The Enchantress of Florence by Salman Rushdie (2008, 381 pages)
The Enchantress of Florence is set in the late 16th century. It takes place in part in the Florence of the Medici and in part in northern India in the court of Akbar, the greatest Mughal emperor. Both of these cultures are nearing their zenith. The tie to the two areas is a mysterious blond male visitor from Florence who claims to be related to Akbar the Great. The language of this work is very lush. The focus is on court life in both of the capitals. We get a feeling of what it was like to be the emperor (it had a lot of perks such as a huge harem). His oldest sons are already very corrupted by their power and Akbar feels they may well kill him one day and turn on each other.
This work is hard for me to describe. It was a lot of fun for me to read all the descriptions of fantastic events and people in the courts. There are elements of what is called "magic realism" through the work. By this I mean events that defy the laws of physics occur and are met without wonder as commonplace. It was very interesting to hear about all the secondary characters around both of the courts. We get a bit of a history lesson along the way about both places. I found the sections set in India to be more interesting than those set in Italy but maybe that is because I know very little about Indian history of the period so everything is new to me. We really do learn little about ordinary life in either place. As I said, it is not meant as a realistic work.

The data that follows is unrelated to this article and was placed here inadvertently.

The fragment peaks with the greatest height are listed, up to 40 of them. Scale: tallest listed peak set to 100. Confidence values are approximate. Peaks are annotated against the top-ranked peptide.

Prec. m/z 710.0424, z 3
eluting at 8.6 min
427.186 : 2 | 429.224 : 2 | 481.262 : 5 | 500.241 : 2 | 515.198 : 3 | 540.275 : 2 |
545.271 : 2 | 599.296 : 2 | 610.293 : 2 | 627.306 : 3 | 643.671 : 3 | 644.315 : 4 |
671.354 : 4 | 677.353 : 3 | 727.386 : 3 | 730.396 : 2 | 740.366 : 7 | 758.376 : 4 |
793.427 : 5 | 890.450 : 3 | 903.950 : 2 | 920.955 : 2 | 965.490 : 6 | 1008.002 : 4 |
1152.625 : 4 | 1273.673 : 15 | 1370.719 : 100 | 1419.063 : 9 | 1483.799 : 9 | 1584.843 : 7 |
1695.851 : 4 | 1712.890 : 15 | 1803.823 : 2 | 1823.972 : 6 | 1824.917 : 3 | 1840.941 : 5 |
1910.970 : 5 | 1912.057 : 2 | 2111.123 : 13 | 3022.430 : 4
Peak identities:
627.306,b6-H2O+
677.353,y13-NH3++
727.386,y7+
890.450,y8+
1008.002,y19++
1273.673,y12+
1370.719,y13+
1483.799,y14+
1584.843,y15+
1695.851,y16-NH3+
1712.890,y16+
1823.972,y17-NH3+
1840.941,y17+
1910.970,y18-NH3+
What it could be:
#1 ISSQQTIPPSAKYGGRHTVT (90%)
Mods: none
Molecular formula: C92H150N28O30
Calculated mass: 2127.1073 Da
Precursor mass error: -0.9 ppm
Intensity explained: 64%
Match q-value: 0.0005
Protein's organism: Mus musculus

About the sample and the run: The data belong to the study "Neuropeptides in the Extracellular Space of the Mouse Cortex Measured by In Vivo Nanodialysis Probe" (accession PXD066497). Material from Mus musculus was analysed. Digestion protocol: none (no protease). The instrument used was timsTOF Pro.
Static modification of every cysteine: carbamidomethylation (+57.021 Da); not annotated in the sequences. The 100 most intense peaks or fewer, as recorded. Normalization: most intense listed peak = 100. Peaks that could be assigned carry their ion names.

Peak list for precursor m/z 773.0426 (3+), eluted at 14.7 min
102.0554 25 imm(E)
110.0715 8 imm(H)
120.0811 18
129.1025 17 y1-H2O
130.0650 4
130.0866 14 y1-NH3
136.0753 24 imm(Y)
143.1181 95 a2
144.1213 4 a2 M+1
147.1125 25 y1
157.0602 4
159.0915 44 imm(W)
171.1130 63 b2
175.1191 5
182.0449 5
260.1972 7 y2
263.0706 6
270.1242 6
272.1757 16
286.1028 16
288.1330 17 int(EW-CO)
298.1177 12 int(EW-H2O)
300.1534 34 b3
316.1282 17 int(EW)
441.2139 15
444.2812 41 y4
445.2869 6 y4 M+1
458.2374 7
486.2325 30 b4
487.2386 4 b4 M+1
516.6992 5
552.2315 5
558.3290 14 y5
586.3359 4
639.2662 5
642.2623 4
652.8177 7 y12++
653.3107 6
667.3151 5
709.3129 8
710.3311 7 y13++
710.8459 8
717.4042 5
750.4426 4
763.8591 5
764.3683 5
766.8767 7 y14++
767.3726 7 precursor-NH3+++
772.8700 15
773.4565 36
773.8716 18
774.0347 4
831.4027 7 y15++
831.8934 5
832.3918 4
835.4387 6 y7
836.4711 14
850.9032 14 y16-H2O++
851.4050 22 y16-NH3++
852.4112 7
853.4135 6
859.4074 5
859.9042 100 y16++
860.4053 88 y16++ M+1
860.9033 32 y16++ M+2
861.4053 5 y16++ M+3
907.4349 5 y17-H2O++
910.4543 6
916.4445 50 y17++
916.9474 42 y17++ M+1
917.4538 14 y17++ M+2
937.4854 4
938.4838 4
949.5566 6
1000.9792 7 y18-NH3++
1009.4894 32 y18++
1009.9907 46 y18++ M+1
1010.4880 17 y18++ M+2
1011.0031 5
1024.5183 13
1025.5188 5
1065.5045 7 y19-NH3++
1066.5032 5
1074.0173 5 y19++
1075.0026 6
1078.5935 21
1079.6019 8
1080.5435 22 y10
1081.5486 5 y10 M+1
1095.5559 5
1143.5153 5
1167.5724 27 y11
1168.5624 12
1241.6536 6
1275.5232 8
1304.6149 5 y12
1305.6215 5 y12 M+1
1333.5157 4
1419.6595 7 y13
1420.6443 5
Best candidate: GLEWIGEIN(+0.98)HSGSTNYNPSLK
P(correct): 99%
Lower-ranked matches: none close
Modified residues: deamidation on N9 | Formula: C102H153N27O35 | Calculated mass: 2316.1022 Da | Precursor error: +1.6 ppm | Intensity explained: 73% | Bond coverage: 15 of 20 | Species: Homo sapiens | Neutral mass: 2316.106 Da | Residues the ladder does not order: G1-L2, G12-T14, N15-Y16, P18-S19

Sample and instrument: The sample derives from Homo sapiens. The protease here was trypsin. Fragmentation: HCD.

As I read this work, at times I marveled at the fireworks of the language. At times I was really quite amazed. It is hard to find something easily comparable. Yes at times I did find it almost too lush and rich. Imagine a 25 layer cake made by 25 of the best Parisian pastry chefs with each layer a different flavor made with no expense spared and you get some of the idea of it. Now imagine as you eat the cake you notice small round balls of something mixed in. Maybe it is opium maybe it is goat waste or even a poison that will produce a spectacular disease that everybody else in the court will marvel at as it overtakes you. Maybe even it is a magic potion that will transform you in ways beyond imagination. I think the pleasure of this book is in the language and the great imagination of Rushdie in some of the marvelous things he puts in the book. I was very intrigued when we saw Akbar's reaction on learning that the natives of the recently discovered Americas were called "Indians". He laughed and said Indian scholars had always known the world was round. (I have not checked to see if there is any historical information as to the reaction of Indians in the late 16th century to the use of the term "Indians" to refer to natives of North and South America.) This might all just be made up, of course.
If you like your prose spare and lean, then this book may not be for you. The amorous activities of the characters in both settings is also very diverse and described in some detail, not in a graphic fashion but in a hyperbolic way. I really enjoyed the prose and the details and I think that is what matters in this book not the plot line or the characters. For sure I will read more Rushdie books and am open to suggestions.